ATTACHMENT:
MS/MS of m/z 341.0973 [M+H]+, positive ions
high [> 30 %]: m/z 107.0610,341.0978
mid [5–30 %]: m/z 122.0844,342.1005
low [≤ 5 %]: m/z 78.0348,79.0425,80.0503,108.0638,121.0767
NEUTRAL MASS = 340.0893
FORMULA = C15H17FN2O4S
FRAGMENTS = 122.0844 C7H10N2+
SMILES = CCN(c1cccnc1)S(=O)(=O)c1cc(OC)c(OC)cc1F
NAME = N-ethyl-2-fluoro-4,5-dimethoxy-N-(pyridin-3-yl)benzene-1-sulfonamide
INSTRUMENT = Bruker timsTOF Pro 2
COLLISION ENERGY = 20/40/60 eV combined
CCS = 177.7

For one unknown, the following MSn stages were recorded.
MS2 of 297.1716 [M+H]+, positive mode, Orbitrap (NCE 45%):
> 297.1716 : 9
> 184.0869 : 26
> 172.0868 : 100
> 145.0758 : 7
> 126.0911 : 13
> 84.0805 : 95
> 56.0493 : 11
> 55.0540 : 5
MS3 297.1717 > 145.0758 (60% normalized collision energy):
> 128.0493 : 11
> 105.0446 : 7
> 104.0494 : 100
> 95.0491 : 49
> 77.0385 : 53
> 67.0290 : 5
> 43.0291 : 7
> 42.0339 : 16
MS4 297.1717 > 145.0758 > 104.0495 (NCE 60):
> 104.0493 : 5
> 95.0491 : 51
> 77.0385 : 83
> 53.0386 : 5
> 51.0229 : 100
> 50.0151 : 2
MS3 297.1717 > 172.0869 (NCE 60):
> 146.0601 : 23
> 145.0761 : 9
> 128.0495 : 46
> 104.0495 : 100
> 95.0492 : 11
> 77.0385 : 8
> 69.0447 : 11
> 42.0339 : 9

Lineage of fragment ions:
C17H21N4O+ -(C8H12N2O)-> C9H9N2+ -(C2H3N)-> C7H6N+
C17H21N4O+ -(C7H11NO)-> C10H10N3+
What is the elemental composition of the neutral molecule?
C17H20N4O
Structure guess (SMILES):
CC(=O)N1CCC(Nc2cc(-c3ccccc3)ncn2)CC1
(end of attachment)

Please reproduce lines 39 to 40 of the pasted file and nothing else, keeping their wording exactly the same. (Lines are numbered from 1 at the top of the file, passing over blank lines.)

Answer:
MS3 297.1717 > 172.0869 (NCE 60):
> 146.0601 : 23